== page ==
Kingsnorth Power station turbine hall demolished

Media caption,
More than 2,000 tonnes of were brought to the ground when the building was destroyed.

Part of a Kent coal-fired power station building has been demolished in a controlled explosion.

The 35m (115ft) tall turbine hall at Kingsnorth Power Station once housed a boiler and four turbo-generators.

Many of the smaller buildings on the site have already been destroyed. The 198m (650ft) tall chimney is due to be demolished in 2017.

The power station on the Hoo peninsular was closed in 2013 after failing to meet EU emissions standards.

More than 2,000 tonnes of steel have been razed to the ground in the latest demolition, owner E.ON said.

Mike Cooper, head of demolition at E.ON said: "After the site has been completely flattened and levelled, we'll probably hang on to it.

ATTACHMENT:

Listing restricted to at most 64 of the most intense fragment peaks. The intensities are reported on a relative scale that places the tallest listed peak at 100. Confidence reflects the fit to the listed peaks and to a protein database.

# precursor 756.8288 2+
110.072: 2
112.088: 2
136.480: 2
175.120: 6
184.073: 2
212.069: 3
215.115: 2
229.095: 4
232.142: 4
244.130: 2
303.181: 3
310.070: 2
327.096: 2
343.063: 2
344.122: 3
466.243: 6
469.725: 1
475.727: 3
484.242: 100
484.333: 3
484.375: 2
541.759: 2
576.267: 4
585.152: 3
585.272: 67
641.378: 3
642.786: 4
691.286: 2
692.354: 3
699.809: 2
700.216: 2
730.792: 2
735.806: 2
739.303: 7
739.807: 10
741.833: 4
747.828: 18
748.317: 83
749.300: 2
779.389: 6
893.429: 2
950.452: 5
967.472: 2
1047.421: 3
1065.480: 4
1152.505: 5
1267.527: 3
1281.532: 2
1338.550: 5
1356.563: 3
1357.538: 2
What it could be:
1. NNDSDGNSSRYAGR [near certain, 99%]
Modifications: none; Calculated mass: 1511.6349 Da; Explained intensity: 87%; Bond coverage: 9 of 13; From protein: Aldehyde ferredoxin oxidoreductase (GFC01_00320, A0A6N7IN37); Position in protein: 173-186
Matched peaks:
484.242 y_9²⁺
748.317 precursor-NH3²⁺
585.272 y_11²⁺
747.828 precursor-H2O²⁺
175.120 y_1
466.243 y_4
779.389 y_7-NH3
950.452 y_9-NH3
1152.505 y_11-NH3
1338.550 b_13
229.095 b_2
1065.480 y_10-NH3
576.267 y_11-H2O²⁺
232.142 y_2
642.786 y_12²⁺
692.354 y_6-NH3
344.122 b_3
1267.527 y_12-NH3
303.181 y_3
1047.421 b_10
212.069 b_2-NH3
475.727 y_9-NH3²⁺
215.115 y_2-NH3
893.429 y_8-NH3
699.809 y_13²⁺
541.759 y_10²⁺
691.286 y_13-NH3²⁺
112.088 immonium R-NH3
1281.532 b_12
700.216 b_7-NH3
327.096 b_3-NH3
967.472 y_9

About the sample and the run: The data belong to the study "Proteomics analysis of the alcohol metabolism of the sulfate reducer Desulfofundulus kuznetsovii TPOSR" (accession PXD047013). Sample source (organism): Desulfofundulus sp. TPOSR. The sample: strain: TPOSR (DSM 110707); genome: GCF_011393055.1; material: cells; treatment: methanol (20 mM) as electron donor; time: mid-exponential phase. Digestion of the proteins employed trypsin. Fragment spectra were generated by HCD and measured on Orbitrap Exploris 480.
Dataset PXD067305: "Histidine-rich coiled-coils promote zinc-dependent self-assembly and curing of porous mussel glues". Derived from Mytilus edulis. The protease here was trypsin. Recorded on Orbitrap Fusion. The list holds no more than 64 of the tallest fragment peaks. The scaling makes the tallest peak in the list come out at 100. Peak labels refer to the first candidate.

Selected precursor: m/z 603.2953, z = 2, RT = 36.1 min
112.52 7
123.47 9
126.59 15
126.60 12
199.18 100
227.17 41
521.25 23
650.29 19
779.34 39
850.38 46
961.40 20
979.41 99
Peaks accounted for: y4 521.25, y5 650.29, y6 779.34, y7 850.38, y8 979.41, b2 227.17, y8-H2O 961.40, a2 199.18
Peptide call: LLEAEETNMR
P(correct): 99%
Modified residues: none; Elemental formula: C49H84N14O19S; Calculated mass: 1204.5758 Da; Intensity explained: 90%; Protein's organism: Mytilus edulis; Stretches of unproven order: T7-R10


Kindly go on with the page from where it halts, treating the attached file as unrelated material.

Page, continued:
"It was recognised as a good site for a generation station in the past, and it has a future for new technologies."

Media caption,
Five buildings on the Kingsnorth Power Station site were demolished in October 2014

Kingsnorth Power Station was commissioned in 1970 with electricity production ending in March 2013.

In 2008 protesters gathered at the plant to campaign against E.ON's plans to build two new coal-fired units on the site.

The company announced in 2010 that it was withdrawing its plans for the new units.

The power station, which had not been adapted to meet emissions targets, ran out of its allocated operating hours under EU environmental laws.

Under the EU's Large Combustion Plant Directive, power stations not adapted to meet emission-reduction targets must close after generating for 20,000 hours or by the end of 2015.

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